Measuring implied volatility: Is an average better? Which average?
Options researchers have argued that by averaging together implied standard deviations, or ISDs, calculated from several options with the same expiry but different strikes, the noise in individual ISDs can be reduced, yielding a better measure of the market's volatility expectation. Various options researchers have suggested different weighting schemes for calculating these averages. In the forecasting literature, econometricians have made the same argument but suggested quite different weighting schemes. Ignoring both literatures, commercial vendors calculate ISD averages using their own weightings. We compare the averages proposed in both the options and econometrics literatures and the averages used by major commercial vendors for the S&P 500 futures options market. Although some averages forecast better than others, we find that the question of the best weighting scheme is of secondary importance. More important is the fact that the ISDs are upward biased measures of expected volatility. Fortunately, this bias is stable over time, so past bias patterns can be used to obtain unbiased volatility forecasts. Once this is done, most ISD averages forecast better than time series and naive models, and the differences between the averages produced by the various proposed weighting schemes are small.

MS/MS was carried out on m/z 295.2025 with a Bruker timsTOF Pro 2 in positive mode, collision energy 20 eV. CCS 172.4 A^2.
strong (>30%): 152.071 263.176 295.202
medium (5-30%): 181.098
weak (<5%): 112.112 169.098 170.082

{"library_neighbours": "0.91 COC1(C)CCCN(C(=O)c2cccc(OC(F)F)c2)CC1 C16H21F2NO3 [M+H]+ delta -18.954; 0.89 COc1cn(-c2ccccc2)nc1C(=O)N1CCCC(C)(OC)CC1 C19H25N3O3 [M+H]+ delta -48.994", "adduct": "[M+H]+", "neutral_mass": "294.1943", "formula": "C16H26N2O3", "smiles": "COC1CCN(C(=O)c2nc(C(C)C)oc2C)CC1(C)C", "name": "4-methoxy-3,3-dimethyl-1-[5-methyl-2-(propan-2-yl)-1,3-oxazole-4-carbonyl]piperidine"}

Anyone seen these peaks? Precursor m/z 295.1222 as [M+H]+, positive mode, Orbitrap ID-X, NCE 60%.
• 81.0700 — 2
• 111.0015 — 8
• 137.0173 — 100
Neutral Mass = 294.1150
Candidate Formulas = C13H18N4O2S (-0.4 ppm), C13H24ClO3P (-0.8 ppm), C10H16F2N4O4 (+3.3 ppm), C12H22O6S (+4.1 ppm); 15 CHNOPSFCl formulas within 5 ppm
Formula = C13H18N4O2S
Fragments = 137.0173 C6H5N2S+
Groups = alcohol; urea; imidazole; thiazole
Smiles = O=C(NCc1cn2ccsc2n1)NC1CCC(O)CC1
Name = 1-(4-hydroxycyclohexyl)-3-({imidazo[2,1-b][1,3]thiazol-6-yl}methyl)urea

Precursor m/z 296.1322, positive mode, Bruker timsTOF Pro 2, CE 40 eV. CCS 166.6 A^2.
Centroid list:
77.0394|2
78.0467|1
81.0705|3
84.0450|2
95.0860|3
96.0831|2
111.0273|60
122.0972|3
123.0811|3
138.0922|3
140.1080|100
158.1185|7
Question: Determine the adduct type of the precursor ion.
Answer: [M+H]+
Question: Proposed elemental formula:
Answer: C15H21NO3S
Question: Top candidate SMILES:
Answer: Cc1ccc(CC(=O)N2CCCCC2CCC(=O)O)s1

John Wiley & Sons
Ederington, L.H. and Guan, W. (2002). Measuring implied volatility: Is an average better? Which average? Journal of Futures Markets, 22(9), 811-837. DOI: 10.1002/fut.10034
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